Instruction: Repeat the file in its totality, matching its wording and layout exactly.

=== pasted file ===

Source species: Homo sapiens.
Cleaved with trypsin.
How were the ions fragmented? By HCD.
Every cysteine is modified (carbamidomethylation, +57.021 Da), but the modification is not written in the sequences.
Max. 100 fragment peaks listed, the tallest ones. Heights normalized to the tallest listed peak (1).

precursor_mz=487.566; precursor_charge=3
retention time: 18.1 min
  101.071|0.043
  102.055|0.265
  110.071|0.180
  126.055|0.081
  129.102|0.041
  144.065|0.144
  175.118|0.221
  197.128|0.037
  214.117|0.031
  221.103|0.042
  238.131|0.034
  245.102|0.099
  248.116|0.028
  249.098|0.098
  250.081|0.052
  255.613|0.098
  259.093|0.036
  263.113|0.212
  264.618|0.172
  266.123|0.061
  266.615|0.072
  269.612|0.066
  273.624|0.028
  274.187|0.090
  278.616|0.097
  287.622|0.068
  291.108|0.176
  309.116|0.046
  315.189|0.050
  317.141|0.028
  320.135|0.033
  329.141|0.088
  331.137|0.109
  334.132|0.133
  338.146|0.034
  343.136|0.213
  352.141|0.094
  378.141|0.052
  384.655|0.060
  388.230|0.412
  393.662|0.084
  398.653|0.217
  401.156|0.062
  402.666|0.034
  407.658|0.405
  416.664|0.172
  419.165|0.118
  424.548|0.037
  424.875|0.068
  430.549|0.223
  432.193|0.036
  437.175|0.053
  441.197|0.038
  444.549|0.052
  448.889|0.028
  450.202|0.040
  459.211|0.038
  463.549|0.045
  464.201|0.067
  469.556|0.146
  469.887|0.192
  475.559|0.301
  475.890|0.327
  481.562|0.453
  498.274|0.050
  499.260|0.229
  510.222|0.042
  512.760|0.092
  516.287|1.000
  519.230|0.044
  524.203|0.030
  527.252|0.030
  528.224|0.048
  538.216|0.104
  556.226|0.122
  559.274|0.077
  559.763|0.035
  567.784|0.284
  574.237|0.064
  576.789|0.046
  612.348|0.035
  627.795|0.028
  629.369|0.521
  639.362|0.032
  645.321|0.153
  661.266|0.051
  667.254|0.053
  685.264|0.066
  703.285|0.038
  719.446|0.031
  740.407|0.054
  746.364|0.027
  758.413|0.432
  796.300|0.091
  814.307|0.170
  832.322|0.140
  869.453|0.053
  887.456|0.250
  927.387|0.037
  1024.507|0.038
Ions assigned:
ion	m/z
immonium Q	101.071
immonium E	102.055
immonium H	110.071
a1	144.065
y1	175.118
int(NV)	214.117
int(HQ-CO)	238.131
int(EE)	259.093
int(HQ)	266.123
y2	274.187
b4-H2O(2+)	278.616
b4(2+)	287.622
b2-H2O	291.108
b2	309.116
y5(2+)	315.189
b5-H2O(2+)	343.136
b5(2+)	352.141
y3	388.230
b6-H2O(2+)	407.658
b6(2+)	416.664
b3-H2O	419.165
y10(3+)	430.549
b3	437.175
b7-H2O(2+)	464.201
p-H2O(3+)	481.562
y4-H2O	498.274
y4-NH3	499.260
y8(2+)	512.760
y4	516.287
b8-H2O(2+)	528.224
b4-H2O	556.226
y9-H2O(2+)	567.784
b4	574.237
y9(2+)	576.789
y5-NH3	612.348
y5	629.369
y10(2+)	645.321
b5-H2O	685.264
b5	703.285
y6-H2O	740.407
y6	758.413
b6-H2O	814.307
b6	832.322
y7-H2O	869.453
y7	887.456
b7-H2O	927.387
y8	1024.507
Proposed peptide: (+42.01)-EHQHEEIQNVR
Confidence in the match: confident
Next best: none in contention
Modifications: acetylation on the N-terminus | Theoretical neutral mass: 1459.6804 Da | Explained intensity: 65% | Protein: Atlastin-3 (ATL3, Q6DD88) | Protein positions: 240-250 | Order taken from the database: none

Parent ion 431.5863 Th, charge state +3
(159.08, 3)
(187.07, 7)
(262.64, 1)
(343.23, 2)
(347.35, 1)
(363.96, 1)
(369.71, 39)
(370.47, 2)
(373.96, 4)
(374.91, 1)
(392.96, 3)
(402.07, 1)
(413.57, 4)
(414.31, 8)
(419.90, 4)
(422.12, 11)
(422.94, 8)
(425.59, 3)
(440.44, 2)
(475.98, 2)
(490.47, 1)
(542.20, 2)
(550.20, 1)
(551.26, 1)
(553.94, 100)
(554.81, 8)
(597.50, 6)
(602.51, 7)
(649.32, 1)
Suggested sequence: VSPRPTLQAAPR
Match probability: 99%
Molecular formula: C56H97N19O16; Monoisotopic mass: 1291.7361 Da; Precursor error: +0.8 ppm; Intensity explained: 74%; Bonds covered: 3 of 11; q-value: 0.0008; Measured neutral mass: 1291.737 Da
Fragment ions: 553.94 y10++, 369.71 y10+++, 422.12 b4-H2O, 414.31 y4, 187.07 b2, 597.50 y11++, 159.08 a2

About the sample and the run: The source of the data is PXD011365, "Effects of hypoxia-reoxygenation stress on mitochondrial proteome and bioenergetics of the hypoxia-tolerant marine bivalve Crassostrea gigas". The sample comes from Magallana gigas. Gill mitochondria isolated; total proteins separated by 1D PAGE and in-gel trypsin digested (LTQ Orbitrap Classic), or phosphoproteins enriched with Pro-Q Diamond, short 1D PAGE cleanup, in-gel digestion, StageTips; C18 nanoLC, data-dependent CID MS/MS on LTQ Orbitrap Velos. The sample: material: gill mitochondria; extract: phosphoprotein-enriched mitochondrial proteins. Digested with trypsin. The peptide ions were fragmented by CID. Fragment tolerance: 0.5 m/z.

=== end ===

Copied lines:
Source species: Homo sapiens.
Cleaved with trypsin.
How were the ions fragmented? By HCD.
Every cysteine is modified (carbamidomethylation, +57.021 Da), but the modification is not written in the sequences.
Max. 100 fragment peaks listed, the tallest ones. Heights normalized to the tallest listed peak (1).

precursor_mz=487.566; precursor_charge=3
retention time: 18.1 min
  101.071|0.043
  102.055|0.265
  110.071|0.180
  126.055|0.081
  129.102|0.041
  144.065|0.144
  175.118|0.221
  197.128|0.037
  214.117|0.031
  221.103|0.042
  238.131|0.034
  245.102|0.099
  248.116|0.028
  249.098|0.098
  250.081|0.052
  255.613|0.098
  259.093|0.036
  263.113|0.212
  264.618|0.172
  266.123|0.061
  266.615|0.072
  269.612|0.066
  273.624|0.028
  274.187|0.090
  278.616|0.097
  287.622|0.068
  291.108|0.176
  309.116|0.046
  315.189|0.050
  317.141|0.028
  320.135|0.033
  329.141|0.088
  331.137|0.109
  334.132|0.133
  338.146|0.034
  343.136|0.213
  352.141|0.094
  378.141|0.052
  384.655|0.060
  388.230|0.412
  393.662|0.084
  398.653|0.217
  401.156|0.062
  402.666|0.034
  407.658|0.405
  416.664|0.172
  419.165|0.118
  424.548|0.037
  424.875|0.068
  430.549|0.223
  432.193|0.036
  437.175|0.053
  441.197|0.038
  444.549|0.052
  448.889|0.028
  450.202|0.040
  459.211|0.038
  463.549|0.045
  464.201|0.067
  469.556|0.146
  469.887|0.192
  475.559|0.301
  475.890|0.327
  481.562|0.453
  498.274|0.050
  499.260|0.229
  510.222|0.042
  512.760|0.092
  516.287|1.000
  519.230|0.044
  524.203|0.030
  527.252|0.030
  528.224|0.048
  538.216|0.104
  556.226|0.122
  559.274|0.077
  559.763|0.035
  567.784|0.284
  574.237|0.064
  576.789|0.046
  612.348|0.035
  627.795|0.028
  629.369|0.521
  639.362|0.032
  645.321|0.153
  661.266|0.051
  667.254|0.053
  685.264|0.066
  703.285|0.038
  719.446|0.031
  740.407|0.054
  746.364|0.027
  758.413|0.432
  796.300|0.091
  814.307|0.170
  832.322|0.140
  869.453|0.053
  887.456|0.250
  927.387|0.037
  1024.507|0.038
Ions assigned:
ion	m/z
immonium Q	101.071
immonium E	102.055
immonium H	110.071
a1	144.065
y1	175.118
int(NV)	214.117
int(HQ-CO)	238.131
int(EE)	259.093
int(HQ)	266.123
y2	274.187
b4-H2O(2+)	278.616
b4(2+)	287.622
b2-H2O	291.108
b2	309.116
y5(2+)	315.189
b5-H2O(2+)	343.136
b5(2+)	352.141
y3	388.230
b6-H2O(2+)	407.658
b6(2+)	416.664
b3-H2O	419.165
y10(3+)	430.549
b3	437.175
b7-H2O(2+)	464.201
p-H2O(3+)	481.562
y4-H2O	498.274
y4-NH3	499.260
y8(2+)	512.760
y4	516.287
b8-H2O(2+)	528.224
b4-H2O	556.226
y9-H2O(2+)	567.784
b4	574.237
y9(2+)	576.789
y5-NH3	612.348
y5	629.369
y10(2+)	645.321
b5-H2O	685.264
b5	703.285
y6-H2O	740.407
y6	758.413
b6-H2O	814.307
b6	832.322
y7-H2O	869.453
y7	887.456
b7-H2O	927.387
y8	1024.507
Proposed peptide: (+42.01)-EHQHEEIQNVR
Confidence in the match: confident
Next best: none in contention
Modifications: acetylation on the N-terminus | Theoretical neutral mass: 1459.6804 Da | Explained intensity: 65% | Protein: Atlastin-3 (ATL3, Q6DD88) | Protein positions: 240-250 | Order taken from the database: none

Parent ion 431.5863 Th, charge state +3
(159.08, 3)
(187.07, 7)
(262.64, 1)
(343.23, 2)
(347.35, 1)
(363.96, 1)
(369.71, 39)
(370.47, 2)
(373.96, 4)
(374.91, 1)
(392.96, 3)
(402.07, 1)
(413.57, 4)
(414.31, 8)
(419.90, 4)
(422.12, 11)
(422.94, 8)
(425.59, 3)
(440.44, 2)
(475.98, 2)
(490.47, 1)
(542.20, 2)
(550.20, 1)
(551.26, 1)
(553.94, 100)
(554.81, 8)
(597.50, 6)
(602.51, 7)
(649.32, 1)
Suggested sequence: VSPRPTLQAAPR
Match probability: 99%
Molecular formula: C56H97N19O16; Monoisotopic mass: 1291.7361 Da; Precursor error: +0.8 ppm; Intensity explained: 74%; Bonds covered: 3 of 11; q-value: 0.0008; Measured neutral mass: 1291.737 Da
Fragment ions: 553.94 y10++, 369.71 y10+++, 422.12 b4-H2O, 414.31 y4, 187.07 b2, 597.50 y11++, 159.08 a2

About the sample and the run: The source of the data is PXD011365, "Effects of hypoxia-reoxygenation stress on mitochondrial proteome and bioenergetics of the hypoxia-tolerant marine bivalve Crassostrea gigas". The sample comes from Magallana gigas. Gill mitochondria isolated; total proteins separated by 1D PAGE and in-gel trypsin digested (LTQ Orbitrap Classic), or phosphoproteins enriched with Pro-Q Diamond, short 1D PAGE cleanup, in-gel digestion, StageTips; C18 nanoLC, data-dependent CID MS/MS on LTQ Orbitrap Velos. The sample: material: gill mitochondria; extract: phosphoprotein-enriched mitochondrial proteins. Digested with trypsin. The peptide ions were fragmented by CID. Fragment tolerance: 0.5 m/z.